San Marcos City Hall.
By SEAN BATURA
For its size and attributes, is San Marcos an expensive city in which to run for mayor?
Comparisons between San Marcos and similar cities in Texas indicate that mayoral campaigns in San Marcos are on the expensive side, especially for incumbents.
For her successful November 2008 re-election bid, San Marcos Mayor Susan Narvaiz spent $99,757.84 between July 1, 2008, and June 30, 2009, according to campaign finance reports. Narvaiz spent more than 13 times the total expenditures of her two opponents, David Newman and Daniel McCarthy, combined. Newman’s campaign finance reports showed that he spent $5,113.65, while McCarthy signed a statement with the Texas Ethics Commission saying he would not raise or spend more than $500.
Though Narvaiz almost certainly broke city records for campaign spending for 2008, large expenditures in San Marcos mayoral elections aren’t new. In the most recent previous contested election in 2004, Narvaiz and former Mayor Robert Habingreither spent about $70,000 between them.
Habingreither said he spent about $40,000 on his re-election campaign against Narvaiz that year, while campaign finance reports from that election show that Narvaiz spent $30,240.71 for campaigning between July 1, 2004, and June 30, 2005. Narvaiz defeated Habingreither in that election by 123 votes.
The city has maintained Narvaiz’ 2004 campaign finance reports, but not Habingreither’s, because Narvaiz remains active in political fundraising and Habingreither does not. The city clerk’s office said that once a candidate files a final finance report, which is an effective declaration that the candidate no longer intends to raise political money, that candidate’s finance reports are destroyed after two years. The state requires cities to maintain campaign finance reports for only two years.
Narvaiz’s 2008 campaign, along with accounts from former San Marcos Mayors Habingreither (2002-2004) and David Chiu (2000-2002), indicate that more money is available to incumbent mayors seeking re-election, thereby making re-election campaigns more expensive. Habingreither said he spent about $8,000 on his first campaign in 2002, while Chiu, unable to recall ballpark figures, said he spent much more to win in 2000 than to lose his re-election bid to Habingreither in 2002.
In an effort to determine how San Marcos stacks up in with respect to the cost of winning a mayoral election, Newstreamz collected campaign finance reports for mayoral winners from comparable cities. The comparisons are rough, as no other Texas city quite matches San Marcos in its coarsely defined characteristics.
San Marcos, home to Texas State University, claims a population of 50,373. The city is located 31 miles south of Austin and 49 miles north of San Antonio on Interstate-35. Newstreamz looked at local cities and other Texas university cities in the neighborhood of 50,000 population or higher, located on major highways. Following are the results:
Georgetown (population 49,741): Located 27 miles north of Austin and including Southwestern University, Georgetown provides the closest comparison with San Marcos. George Garver won the mayor’s race in May 2008, spending $18,190.46 between Feb. 11, 2008 and Jan. 15, 2009.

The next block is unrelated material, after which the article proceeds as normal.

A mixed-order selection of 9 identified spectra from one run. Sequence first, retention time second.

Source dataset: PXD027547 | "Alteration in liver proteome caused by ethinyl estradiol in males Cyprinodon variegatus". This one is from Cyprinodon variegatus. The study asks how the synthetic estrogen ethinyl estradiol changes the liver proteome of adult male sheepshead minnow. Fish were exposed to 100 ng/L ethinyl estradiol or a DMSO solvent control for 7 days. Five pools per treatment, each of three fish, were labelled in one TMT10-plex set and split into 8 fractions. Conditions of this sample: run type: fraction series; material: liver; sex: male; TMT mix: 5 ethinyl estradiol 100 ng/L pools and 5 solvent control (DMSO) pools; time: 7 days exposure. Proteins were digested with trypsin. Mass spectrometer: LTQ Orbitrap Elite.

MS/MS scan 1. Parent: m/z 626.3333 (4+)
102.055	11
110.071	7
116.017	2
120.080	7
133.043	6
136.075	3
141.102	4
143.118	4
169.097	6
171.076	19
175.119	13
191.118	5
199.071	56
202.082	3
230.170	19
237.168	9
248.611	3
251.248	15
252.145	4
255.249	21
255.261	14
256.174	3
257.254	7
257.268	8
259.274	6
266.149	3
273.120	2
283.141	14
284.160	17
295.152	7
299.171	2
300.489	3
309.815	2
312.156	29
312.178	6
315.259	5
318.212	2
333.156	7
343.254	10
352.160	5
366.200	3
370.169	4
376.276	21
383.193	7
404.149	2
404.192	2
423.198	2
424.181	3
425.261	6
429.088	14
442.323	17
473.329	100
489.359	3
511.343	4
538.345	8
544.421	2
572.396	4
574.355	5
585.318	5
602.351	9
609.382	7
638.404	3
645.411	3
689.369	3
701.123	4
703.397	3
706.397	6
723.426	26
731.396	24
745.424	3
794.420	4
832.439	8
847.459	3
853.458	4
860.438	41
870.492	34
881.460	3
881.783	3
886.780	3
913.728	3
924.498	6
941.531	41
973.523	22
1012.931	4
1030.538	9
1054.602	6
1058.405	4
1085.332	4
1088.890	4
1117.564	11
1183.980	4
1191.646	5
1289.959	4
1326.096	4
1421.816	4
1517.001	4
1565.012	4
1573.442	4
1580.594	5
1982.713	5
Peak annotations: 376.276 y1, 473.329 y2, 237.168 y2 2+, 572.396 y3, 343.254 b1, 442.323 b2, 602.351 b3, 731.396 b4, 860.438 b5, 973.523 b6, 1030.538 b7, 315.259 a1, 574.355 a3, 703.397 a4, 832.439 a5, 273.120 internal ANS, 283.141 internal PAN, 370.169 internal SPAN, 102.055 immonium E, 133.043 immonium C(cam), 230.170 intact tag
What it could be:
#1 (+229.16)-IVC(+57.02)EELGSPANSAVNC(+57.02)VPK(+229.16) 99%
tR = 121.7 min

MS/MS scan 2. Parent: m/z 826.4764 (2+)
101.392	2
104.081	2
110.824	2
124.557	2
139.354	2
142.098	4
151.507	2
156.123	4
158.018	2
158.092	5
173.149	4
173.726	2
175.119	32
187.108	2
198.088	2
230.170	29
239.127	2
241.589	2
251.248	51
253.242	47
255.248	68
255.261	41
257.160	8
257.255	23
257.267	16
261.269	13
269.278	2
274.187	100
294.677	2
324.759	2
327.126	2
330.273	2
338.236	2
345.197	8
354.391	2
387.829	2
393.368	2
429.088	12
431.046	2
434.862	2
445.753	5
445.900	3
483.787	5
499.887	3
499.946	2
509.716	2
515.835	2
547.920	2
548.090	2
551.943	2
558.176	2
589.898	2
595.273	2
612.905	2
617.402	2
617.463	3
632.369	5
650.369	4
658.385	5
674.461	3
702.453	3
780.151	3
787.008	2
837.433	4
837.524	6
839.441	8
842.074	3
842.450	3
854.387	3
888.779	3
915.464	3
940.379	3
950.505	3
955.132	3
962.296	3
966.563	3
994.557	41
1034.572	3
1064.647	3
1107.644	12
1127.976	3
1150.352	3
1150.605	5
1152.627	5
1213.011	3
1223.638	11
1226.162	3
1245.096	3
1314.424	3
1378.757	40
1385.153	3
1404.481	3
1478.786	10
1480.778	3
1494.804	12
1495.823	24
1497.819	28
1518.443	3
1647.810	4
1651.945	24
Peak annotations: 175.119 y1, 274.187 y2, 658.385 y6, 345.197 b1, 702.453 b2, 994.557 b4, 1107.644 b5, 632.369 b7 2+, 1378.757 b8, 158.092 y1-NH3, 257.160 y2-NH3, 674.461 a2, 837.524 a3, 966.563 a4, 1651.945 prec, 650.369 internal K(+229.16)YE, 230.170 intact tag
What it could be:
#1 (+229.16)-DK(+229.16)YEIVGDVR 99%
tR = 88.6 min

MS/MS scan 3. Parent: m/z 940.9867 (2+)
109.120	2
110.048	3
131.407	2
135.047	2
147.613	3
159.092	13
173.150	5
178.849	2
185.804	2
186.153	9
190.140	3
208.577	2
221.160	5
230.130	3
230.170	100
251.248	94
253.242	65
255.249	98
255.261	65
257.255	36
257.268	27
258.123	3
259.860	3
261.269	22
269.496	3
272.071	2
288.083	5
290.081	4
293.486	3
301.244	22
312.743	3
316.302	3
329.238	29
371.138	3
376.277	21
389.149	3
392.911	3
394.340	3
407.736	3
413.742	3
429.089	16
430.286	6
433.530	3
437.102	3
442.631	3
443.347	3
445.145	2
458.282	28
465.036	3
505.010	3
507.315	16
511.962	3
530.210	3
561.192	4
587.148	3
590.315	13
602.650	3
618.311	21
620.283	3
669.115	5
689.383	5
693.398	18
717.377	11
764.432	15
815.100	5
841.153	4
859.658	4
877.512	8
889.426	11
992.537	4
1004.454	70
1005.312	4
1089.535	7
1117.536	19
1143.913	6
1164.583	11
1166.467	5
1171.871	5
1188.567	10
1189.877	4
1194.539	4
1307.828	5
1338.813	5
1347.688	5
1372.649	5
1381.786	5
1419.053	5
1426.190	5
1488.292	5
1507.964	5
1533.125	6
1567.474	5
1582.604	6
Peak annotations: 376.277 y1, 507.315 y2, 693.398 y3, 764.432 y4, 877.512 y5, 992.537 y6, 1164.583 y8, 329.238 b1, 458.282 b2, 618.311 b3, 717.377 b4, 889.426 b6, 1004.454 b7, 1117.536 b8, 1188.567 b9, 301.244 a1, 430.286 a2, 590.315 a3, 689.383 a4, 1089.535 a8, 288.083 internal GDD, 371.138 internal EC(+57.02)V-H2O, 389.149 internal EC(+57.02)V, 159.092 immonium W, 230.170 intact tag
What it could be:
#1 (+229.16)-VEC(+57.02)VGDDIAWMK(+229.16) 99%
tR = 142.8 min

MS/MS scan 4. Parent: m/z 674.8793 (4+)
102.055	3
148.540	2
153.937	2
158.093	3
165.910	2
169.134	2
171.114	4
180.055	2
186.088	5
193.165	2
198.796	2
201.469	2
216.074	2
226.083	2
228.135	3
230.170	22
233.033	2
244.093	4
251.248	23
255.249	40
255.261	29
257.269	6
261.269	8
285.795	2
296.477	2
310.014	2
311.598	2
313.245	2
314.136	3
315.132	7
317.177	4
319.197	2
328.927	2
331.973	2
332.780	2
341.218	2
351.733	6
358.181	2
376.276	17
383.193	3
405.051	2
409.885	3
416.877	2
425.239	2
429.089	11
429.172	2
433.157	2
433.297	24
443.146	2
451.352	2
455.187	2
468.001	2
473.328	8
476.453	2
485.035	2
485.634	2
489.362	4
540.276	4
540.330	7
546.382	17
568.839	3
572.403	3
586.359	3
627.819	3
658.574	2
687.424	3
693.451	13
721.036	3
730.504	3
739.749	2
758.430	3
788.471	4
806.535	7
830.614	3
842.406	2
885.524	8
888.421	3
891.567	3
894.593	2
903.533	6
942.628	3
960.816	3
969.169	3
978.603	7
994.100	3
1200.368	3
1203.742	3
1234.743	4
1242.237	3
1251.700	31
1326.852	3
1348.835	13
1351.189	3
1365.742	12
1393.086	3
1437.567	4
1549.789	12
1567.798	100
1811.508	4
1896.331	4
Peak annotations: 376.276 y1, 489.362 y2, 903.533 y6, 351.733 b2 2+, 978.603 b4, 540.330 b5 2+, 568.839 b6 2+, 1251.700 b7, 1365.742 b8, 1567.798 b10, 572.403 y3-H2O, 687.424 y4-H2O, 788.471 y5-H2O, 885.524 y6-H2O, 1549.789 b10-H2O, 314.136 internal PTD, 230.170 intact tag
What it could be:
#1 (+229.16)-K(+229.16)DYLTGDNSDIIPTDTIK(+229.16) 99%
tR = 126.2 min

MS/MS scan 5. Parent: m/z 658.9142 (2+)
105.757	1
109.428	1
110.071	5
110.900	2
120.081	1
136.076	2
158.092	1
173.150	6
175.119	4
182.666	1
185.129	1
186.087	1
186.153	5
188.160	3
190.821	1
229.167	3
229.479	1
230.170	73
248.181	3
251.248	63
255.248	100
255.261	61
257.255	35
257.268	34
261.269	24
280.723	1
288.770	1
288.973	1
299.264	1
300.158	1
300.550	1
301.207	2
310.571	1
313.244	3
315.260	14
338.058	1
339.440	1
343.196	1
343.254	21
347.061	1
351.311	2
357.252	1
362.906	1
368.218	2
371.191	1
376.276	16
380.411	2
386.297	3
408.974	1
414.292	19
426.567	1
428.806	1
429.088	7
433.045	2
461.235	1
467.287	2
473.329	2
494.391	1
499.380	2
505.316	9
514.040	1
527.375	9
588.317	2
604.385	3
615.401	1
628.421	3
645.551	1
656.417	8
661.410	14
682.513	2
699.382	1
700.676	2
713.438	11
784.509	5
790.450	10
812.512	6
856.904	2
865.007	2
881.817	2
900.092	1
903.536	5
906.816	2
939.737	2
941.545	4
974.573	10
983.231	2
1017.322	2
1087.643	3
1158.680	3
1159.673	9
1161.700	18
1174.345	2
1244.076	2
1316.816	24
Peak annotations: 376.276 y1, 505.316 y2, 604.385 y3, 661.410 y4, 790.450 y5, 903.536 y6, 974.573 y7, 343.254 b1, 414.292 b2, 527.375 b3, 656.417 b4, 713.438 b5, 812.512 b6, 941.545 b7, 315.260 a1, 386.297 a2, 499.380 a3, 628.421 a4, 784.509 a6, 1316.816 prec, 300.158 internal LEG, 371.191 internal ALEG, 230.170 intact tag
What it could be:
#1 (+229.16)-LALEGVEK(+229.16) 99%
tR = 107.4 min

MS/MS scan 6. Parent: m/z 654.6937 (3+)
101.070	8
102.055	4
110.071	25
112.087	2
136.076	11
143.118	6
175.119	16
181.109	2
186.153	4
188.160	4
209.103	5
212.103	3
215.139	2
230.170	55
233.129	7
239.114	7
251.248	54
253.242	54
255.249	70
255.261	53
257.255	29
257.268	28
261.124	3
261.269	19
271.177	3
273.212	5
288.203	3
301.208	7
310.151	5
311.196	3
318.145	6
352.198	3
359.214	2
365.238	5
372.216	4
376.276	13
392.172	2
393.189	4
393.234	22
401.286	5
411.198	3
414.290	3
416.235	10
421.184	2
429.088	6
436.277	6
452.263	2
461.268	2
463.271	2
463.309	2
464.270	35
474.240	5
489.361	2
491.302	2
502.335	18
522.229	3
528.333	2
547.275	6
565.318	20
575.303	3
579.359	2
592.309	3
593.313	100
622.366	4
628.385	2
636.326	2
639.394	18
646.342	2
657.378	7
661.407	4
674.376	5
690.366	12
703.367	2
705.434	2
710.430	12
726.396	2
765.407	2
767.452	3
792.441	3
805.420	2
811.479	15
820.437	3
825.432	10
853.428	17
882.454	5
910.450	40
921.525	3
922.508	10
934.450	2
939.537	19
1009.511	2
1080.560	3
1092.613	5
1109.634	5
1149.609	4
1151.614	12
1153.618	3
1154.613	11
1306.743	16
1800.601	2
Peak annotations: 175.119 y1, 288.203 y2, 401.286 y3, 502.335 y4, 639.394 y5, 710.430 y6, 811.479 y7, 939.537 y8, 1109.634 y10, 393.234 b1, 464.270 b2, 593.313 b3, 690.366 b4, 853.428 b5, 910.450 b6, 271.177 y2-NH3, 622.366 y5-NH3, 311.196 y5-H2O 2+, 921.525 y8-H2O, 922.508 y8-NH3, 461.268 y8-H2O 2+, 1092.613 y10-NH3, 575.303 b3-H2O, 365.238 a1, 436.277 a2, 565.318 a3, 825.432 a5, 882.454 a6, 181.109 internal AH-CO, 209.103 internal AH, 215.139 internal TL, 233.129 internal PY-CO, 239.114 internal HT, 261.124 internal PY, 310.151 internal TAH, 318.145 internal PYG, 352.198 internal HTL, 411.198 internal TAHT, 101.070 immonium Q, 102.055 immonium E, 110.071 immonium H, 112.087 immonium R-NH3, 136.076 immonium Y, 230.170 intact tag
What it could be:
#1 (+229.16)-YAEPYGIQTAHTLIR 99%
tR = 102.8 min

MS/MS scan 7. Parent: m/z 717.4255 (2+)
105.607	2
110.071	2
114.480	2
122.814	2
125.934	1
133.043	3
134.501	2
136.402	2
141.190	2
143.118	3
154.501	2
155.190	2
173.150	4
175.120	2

Garver received $740.10 and spent nothing in the last six months of 2008, a period starting about two months after the election. During a similar period after her November 2008 election, Narvaiz spent $42,530.85. Garver retained $2,170.87 in his campaign account as of Jan. 15, 2009. Narvaiz maintained $142.68 as of June 30, 2009.
New Braunfels (population 53,547): New Braunfels doesn’t have a university, but is located about 15 miles south of San Marcos and has a very similar total population. New Braunfels Mayor Bruce Boyer received $27,142 and spent $28,194.82 in his first successful bid for mayor in May 2005, which was the last contested mayoral election in the city.
Denton (population 105,550): Home to the University of North Texas and Texas Women’s College, Denton is 39 miles north of Dallas on U.S. 77 and about twice the size of San Marcos. Mayor Mark Burroughs spent $84,571.44 to win a May 2008 election that included a run-off.
The reports covered July 1, 2007, to June 30, 2008. Burroughs received $5,984 and spent $29,067.09 in the report for the period between the May 10, 2008 general election and the runoff the following month. Burroughs reported $37,700 in outstanding loans from himself during the month of the runoff, and his campaign still carried the debt as of April 2009.
College Station (population 86,480): Mayor Ben White received $21,699.44 and spent $14,645.48 in his first successful mayoral win in 2007. White ran unopposed in 2009. College Station is home to Texas A&M University, 95 miles north of Houston and 104 miles east of Austin on U.S. 190.
Round Rock (population 91,571): Incumbent Thomas “Nyle” Maxwell spent $13,509.97 running successfully for re-election in May 2005, the last contested mayoral race in the city. The period covered in the reports was July 1, 2004, to December 31, 2005.
Maxwell received nothing and spent $1,012.11 in the last six months of 2005, following the election. As of December 31, 2005, Maxwell reported $30,171 remaining in his campaign account, most of which was left over from the $33,460.18 in contributions he received between July 1, 2004, and December 31, 2004.
Round Rock is home to the Round Rock Higher Education Center, an educational facility used by Texas State, Austin Community College, and Temple College at Taylor. Round Rock is 15 miles north of Austin on Interstate-35 and U.S. 79.
Seguin (population 25,090): Mayor Betty Ann Matthies received $7,775 and spent $6,214 in her first successful bid in 2004, which was the city’s last contested mayoral race. Seguin is home to Texas Lutheran University, located 36 miles east of San Antonio on Interstate-10.